Amazon reported its first quarterly loss since 2015 on Thursday, its money-making juggernaut stalled by a slowdown in pandemic-induced online shopping and a hug
e write-down of its investment in an electric-vehicle startup.
The Seattle-based e-commerce giant’s stock fell 9% in after-hours trading.
Amazon reported a loss of $3.84 billion, or $7.56 a share, for the first three months of the year. A year ago, it reported a profit of $8.1 billion, or $15.79 a share, for the first quarter. Wall Street analysts expected a profit of $8.35 a share in the latest quarter, according to FactSet.
The ocean of red ink in Amazon’s report came mostly from the company’s accounting for a $7.6 billion loss in value of its stock investment in Rivian Automotive. Rivian went public in late 2021 and its stock traded at close $180 at one point. It closed Thursday at $32.18. Ford Motor Co. reported a similar write-down of the value of its Rivian investment Wednesday.
Meanwhile, sales at Amazon’s cloud-computing business, which helps power the online operations of Netflix, McDonald’s and other companies, grew 37% in the quarter. And sales in its advertising business, where brands pay to get their products to show up first when shoppers search on Amazon’s site, rose 25%.
Still, the slowdown in online spending is real and broad-based. While in-store sales rose, March is the first month to show decline in online sales since the pandemic began, according to Mastercard SpendingPulse, which tracks spending made over the Mastercard payments network and survey estimates for other payments made with cash and checks.
Amazon prospered during the COVID-19 pandemic as homebound people eager to limit human contact turned online to purchase what they need. But growth has slowed as vaccinated Americans feel more comfortable going out. According to the e-commerce research firm MarketPlace Pulse, the value of goods sold on Amazon last year grew by half the rate compared to 2020.
Like many others, Amazon is dealing with pressure from inflation and supply-chain issues. In the past two years, Amazon’s Chief Financial Officer Brian Olsavsky said the company has doubled the size of its operations and nearly doubled its workforce. He said labor shortages and a lack of physical space are no longer major issues, but the company continues to face a variety of pressures such as increased shipping costs.
Inflation-related expenses added roughly $2 billion of incremental costs when compared to last year, Olsavsky said, adding that the company also incurred another $4 billion in costs related to productivity loss and other inefficiencies.
“The pandemic and subsequent war in Ukraine have brought unusual growth and challenges,” said Amazon CEO Andy Jassy in a statement. “Our teams are squarely focused on improving productivity and cost efficiencies throughout our fulfillment network. We know how to do this and have done it before.”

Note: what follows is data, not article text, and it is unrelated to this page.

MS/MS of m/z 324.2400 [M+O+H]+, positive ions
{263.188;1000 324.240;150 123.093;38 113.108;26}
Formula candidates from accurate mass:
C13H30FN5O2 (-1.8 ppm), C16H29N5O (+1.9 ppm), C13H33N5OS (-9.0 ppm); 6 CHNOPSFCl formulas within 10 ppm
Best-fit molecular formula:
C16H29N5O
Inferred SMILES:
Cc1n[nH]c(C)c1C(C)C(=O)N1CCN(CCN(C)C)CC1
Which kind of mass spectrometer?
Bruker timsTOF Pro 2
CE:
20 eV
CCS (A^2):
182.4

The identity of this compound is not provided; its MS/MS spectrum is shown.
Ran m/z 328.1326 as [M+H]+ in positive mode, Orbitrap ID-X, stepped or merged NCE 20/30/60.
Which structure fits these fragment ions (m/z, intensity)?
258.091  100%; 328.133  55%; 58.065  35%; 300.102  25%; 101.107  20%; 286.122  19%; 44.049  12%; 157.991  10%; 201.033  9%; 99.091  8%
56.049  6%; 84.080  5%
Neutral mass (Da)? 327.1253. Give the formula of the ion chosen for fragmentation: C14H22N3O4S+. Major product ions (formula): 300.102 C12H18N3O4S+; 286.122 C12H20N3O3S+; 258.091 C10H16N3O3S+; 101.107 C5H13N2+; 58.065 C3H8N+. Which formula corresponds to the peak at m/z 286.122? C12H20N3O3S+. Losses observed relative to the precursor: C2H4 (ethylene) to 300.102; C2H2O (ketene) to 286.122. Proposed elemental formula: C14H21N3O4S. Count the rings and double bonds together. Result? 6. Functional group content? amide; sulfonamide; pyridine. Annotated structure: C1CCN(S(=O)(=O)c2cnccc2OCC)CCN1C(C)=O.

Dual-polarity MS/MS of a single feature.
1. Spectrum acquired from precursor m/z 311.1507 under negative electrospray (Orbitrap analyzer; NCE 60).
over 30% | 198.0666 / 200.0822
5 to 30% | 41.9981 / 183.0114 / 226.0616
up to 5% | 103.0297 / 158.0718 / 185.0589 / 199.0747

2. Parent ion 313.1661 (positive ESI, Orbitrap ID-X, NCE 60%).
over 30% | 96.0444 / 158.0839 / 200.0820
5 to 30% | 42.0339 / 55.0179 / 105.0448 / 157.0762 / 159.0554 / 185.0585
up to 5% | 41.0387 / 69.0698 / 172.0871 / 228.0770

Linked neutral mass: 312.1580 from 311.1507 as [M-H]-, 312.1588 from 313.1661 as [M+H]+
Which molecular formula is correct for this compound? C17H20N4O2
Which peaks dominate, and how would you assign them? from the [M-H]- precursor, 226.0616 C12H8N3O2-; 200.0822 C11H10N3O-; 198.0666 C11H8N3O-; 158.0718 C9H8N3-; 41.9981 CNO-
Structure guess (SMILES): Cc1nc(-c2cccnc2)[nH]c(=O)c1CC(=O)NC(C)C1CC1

To offset rising fuel costs and inflation, the retail giant has added a 5% surcharge to fees it charges third-party sellers who use its fulfillment services. Last quarter, Amazon also hiked its annual Prime membership fee by $20, a first since 2018. Despite the fee hike, Olsavsky said millions of new Prime members have enrolled during the quarter.
Revenue rose 7% to $116.44 billion, compared with $108.52 billion in first quarter 2021, representing the company’s sixth consecutive quarter of revenue topping $100 billion. Amazon had projected sales between $112 billion and $117 billion. Analysts surveyed by FactSet were expecting $116.5 billion.
“Given the pace at which the business grew over the past few years this shift is hardly surprising,” said Neil Saunders, managing director of GlobalData Retail. “It represents more of a post pandemic reset than catastrophic failure. Nevertheless, the slowdown raises important questions over how Amazon can restore momentum and regain its leadership position as one of the primary drivers of online growth.”
Amazon said it forecasts sales for the current quarter to range between $116 billion and $121 billion, below the $125.33 billion that analysts are forecasting.
The results come as Amazon is closing all of its brick-and-mortar bookstores, as well as its 4-star shops and pop up locations, as the online retail behemoth reworks its physical footprint. The company also faces a growing unionization push from inside its workforce.
A second union election is currently underway at a company warehouse on Staten Island, New York, the same borough where workers at a nearby facility voted to unionize earlier this month. Amazon has filed objections over the election with the National Labor Relations Board and is seeking to re-do the vote.
The final outcome of a separate union election in Bessemer, Alabama, is still up in the air with 416 outstanding challenged ballots hanging in the balance. Hearings to review the ballots are expected to begin in the coming weeks.